As we enter Asian American and Pacific Islander (AAPI) Heritage Month, it is imperative that we turn our eyes to Myanmar and what they have been facing for months now. As we take this month to celebrate and educate ourselves about the histories and narratives of AAPI communities, we must act in solidarity with Myanmar and do what we can to fight for their liberation from an oppressive militant power. This is history in the making and it’s crucial that we act now for the communities in Myanmar.
Myanmar, formerly named Burma, has been in a year-long state of emergency since February 1st. On November 2nd, 2020, the National League For Democracy and Ms. Suu Kyi won the general election by a landslide victory. With this win, there should’ve been a peaceful transition into Ms. Suu Kyi’s term. However, the opposition, who were backed by Myanmar military forces, claimed fraudulence despite no evidence to support these claims. Accusations of fraud were thrown around and tensions rose higher and higher until one morning on February 1st, the Myanmar military arrested leaders and placed more than 400 elected members of the parliament under house arrest. The military seized Myanmar and declared a coup as they fought to falsify and dismiss the democratic outcome of the general election. This raid was just the beginning of what would be ongoing months of violence and obstruction in Myanmar.
With Myanmar under military control, many citizens have lost access to their most basic needs. On the day of the February 1st raid, the military cut off the internet, severed access to phone lines, and disrupted communication services. This meant that those in Myanmar could not contact one another or call for help from their relatives outside of the country. Not only were all lines of communication cut, but Myanmar citizens lost access to any financial services from their banks. The military’s decision to bar citizens from these basic needs successfully prevented the aid of outside help that Myanmar communities could call on to fight back against the military and its oppressive siege.
The violence of the Myanmar military was not one that would be met without opposition. Citizens, in reaction, began to and still are protesting against the oppressive powers of the Myanmar military. Communities have come out to fight back, including teachers, lawyers, students, bank officers, government workers. The power of tens of thousands of Myanmar protesters have been shown as protests began to erupt all over the country. In a fight for their rights and for their lives, they have been showing up over and over again.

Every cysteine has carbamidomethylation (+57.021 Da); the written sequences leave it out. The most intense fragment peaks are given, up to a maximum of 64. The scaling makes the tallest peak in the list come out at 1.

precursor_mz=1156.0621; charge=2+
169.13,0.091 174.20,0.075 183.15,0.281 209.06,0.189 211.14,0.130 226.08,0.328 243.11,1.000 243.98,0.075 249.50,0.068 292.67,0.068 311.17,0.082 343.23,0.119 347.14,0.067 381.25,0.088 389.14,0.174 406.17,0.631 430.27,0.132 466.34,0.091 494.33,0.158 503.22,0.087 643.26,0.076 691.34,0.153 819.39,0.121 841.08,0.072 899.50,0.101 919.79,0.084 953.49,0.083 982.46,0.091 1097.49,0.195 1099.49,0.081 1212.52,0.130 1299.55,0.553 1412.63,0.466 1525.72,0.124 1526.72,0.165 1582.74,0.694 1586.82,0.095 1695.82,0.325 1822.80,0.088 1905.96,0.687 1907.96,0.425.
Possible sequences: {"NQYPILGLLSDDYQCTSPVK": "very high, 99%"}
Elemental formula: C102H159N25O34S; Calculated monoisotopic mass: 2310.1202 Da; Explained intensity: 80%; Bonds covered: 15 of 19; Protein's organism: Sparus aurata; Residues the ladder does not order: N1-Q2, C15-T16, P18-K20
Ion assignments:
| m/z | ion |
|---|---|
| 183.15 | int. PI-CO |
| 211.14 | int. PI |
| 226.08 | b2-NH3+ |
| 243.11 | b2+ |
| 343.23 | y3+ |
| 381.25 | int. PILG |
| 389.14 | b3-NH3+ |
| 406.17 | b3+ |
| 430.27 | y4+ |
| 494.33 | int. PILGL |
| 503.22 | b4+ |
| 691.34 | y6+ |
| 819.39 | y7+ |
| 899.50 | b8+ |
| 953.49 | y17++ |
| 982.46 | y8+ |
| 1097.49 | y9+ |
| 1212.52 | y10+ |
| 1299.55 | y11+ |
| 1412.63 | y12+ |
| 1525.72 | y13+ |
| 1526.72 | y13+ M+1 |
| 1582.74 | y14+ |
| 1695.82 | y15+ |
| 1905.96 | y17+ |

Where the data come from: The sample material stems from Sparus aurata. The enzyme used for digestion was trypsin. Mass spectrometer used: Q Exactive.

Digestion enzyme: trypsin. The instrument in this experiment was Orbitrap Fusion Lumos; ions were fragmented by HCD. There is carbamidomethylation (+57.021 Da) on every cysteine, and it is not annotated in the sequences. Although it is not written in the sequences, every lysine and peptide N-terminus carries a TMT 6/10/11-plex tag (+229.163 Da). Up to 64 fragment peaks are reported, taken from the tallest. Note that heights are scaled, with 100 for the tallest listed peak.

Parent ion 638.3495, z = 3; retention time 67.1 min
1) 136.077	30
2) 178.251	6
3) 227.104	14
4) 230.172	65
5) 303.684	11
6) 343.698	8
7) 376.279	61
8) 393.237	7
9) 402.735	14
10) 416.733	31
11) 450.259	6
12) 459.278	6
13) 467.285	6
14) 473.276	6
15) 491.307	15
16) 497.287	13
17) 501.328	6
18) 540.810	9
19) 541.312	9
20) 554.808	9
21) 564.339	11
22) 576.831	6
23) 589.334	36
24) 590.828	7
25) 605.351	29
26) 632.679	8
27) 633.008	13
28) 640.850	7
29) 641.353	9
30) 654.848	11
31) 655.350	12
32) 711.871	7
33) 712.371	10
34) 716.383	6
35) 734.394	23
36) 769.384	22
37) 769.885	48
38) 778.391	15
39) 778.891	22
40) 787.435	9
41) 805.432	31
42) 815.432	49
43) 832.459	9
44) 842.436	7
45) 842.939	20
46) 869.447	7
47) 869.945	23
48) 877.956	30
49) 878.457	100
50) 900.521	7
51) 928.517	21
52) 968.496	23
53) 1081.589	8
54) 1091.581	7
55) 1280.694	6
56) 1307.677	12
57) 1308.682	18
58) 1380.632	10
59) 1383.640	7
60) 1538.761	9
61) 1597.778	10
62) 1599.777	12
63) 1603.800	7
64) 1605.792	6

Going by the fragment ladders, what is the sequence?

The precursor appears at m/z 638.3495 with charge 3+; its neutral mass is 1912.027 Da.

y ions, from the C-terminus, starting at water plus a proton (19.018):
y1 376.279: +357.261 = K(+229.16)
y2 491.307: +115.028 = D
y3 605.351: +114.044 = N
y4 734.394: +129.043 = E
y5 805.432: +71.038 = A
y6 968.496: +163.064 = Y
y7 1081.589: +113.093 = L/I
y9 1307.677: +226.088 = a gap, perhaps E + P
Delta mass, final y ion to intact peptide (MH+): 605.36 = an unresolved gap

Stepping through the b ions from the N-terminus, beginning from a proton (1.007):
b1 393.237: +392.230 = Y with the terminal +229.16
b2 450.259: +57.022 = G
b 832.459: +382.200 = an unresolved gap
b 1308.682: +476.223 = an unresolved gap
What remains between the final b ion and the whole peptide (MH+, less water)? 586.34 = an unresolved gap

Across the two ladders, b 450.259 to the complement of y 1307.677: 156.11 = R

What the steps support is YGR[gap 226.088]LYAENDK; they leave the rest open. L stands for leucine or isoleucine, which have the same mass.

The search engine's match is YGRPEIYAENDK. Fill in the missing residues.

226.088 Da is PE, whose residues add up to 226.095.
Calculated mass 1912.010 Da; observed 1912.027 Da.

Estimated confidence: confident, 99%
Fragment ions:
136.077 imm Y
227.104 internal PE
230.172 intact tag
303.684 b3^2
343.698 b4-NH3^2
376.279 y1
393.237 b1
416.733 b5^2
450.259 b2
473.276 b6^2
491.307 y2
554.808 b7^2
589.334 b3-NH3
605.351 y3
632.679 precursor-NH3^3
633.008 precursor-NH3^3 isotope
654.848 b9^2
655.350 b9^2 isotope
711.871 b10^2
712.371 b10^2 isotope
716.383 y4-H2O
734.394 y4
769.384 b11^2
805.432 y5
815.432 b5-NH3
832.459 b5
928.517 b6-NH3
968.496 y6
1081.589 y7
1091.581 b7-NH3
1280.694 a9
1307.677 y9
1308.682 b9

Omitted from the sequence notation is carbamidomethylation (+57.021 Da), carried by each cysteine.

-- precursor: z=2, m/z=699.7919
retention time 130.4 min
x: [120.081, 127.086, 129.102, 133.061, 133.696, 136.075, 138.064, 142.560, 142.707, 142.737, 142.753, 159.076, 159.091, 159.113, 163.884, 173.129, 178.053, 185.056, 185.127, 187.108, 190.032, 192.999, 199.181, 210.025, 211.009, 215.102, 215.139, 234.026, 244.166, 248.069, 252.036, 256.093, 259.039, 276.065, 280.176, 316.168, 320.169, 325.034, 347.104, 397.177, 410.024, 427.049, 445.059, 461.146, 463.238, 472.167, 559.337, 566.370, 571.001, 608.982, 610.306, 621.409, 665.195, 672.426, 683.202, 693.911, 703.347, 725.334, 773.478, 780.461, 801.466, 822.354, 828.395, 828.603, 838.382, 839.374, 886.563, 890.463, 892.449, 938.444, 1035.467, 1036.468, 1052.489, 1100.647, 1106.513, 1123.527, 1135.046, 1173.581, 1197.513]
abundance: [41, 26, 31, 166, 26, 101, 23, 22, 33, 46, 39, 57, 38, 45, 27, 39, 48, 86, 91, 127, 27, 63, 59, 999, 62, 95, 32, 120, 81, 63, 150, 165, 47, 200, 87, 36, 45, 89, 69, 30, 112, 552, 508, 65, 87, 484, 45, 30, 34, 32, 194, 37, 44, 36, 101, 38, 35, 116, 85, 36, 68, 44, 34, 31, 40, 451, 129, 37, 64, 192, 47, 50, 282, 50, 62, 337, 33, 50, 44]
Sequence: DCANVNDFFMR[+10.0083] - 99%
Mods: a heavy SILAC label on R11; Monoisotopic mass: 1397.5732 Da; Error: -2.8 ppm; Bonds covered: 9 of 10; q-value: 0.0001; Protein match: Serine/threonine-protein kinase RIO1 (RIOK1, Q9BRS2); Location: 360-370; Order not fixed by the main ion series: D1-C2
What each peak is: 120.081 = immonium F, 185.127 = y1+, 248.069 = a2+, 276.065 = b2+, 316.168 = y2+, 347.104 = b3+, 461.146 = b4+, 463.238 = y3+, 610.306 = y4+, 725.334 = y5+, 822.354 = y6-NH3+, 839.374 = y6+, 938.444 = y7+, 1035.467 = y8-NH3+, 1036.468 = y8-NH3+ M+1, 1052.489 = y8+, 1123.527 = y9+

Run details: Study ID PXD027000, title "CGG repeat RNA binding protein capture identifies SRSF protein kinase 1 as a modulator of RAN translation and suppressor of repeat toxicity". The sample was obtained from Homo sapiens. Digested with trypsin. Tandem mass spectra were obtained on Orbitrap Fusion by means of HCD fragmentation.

The military, seeing the response from Myanmar citizens, quickly acted in an attempt to suppress the growing movement by imposing gathering limits and curfews as well as using violent methods in order to disperse large crowds of peaceful protestors. With the inhumanity and brutality acts from the military, many innocent lives have been lost in this fight. On March 27th, more than 100 people were killed. The violence from the oppressive military force shows that the Myanmar military will do anything in their power to suppress any opposition.
As Myanmar citizens continue to protest and fight for their lives, we must recognize our role in this fight. We have to educate ourselves and one another. We have to donate. Sign petitions. Contact our own local government officials. Do anything and everything that we can. We can no longer turn our backs to Myanmar’s fight, it will only continue to worsen. To fight for the liberation of all AAPI and Asian communities, we must fight for Myanmar.
Action Steps to Support Burmese Protesters & Resources:
+ Follow @bruinsbursa on Instagram to get more information
+ Donate to protestors in Myanmar
+ Reach out and offer support to any friends from Myanmar or those who have family from Myanmar
+ Contact U.S. government officials and call upon them to condemn the coup
+ Contact the United Nations Security Council and the United Nations Human Rights Council
+ Sign petitions and attend local protests and rallies in support of Burmese protestors
Thank you to UCLA’s Burmese Student Association (BURSA) for resources and their advocacy efforts.